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Veolia-Suez merger challenged by UK regulator

Veolia's facility in Leeds

The competition regulator in the UK has made a provisional ruling that the proposed merger of Veolia and Suez would lead to a loss of competition in the supply of several waste and water management services in the UK.

The Competition and Markets Authority (CMA) believes the loss of competition could mean more costly and lower quality services, and higher local bills as boroughs and some businesses would have less choice when procuring key waste and water management services.

Based on 2020 revenue reports, Veolia (£1 929 million – EUR 2 274 million) is the biggest supplier of waste management services to councils and businesses in the UK while Suez (£720 million) is fourth largest. Both are active across the supply chain, from collections to the operation of facilities for composting and incineration, to landfill sites. The companies also supply water and wastewater management services to industrial customers.

The deal, effectively a takeover of Suez in the face of its bitter opposition, was struck in April 2021. The CMA launched an investigation, led by an independent group, in December. The findings apply only to the French-owned groups’ business in the UK. One result may be a sell-off of all or part of UK operations to permit the wider merger.

‘In carrying out its assessment, the CMA has taken into account that Veolia and Suez, which are the only suppliers in the UK who are active across the entire waste management chain, are two of the few companies that are able to service the largest and most complex waste management contracts with councils,’ the CMA says.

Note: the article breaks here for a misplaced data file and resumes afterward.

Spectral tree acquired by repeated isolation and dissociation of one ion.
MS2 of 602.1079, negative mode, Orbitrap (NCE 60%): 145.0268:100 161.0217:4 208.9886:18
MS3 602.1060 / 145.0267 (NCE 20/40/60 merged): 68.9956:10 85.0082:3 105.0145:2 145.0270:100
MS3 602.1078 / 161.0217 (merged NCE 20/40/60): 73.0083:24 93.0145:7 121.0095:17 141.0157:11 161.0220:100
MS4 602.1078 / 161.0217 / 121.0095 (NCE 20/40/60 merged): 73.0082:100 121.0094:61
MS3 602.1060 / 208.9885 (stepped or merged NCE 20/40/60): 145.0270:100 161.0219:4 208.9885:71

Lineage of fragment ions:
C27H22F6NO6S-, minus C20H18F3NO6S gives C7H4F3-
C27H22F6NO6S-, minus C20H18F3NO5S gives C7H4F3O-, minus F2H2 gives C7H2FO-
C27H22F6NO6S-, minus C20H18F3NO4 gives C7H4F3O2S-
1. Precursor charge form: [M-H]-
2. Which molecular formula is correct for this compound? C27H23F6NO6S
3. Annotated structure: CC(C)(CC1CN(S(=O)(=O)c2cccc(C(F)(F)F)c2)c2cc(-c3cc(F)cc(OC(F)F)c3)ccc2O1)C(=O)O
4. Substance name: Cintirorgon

Competition concerns

It has provisionally found that the merger raises competition concerns in seven of the eight markets within the waste and water management sector on which its in-depth investigation has focussed. In each of these markets, it concluded, the merging businesses currently compete closely and would face limited competition after the merger.

These were:

  • collection of non-hazardous waste for municipal customers
  • operation and maintenance services for sorting of waste for municipal customers
  • operation and maintenance of Energy Recovery facilities (ie incineration) for municipal customers
  • supply of incineration services for customers in 2 local areas
  • collection of non-hazardous waste for commercial and industrial customers
  • operation and maintenance services for water and wastewater treatment facilities to industrial customers
  • provision of mobile water services to industrial customers

Stuart McIntosh, chair of the CMA inquiry group, said: ‘We’ve heard from a number of customers including local authorities who are concerned that this merger could reduce competition in markets where choice is already limited, leading to higher prices or poorer services.

‘We share those concerns and want to make sure that commercial customers and councils don’t get a worse deal – leaving taxpayers to foot the bill at a time when household budgets are already under huge pressure.’

A final report, which will assess responses to the provisional findings, is due in July.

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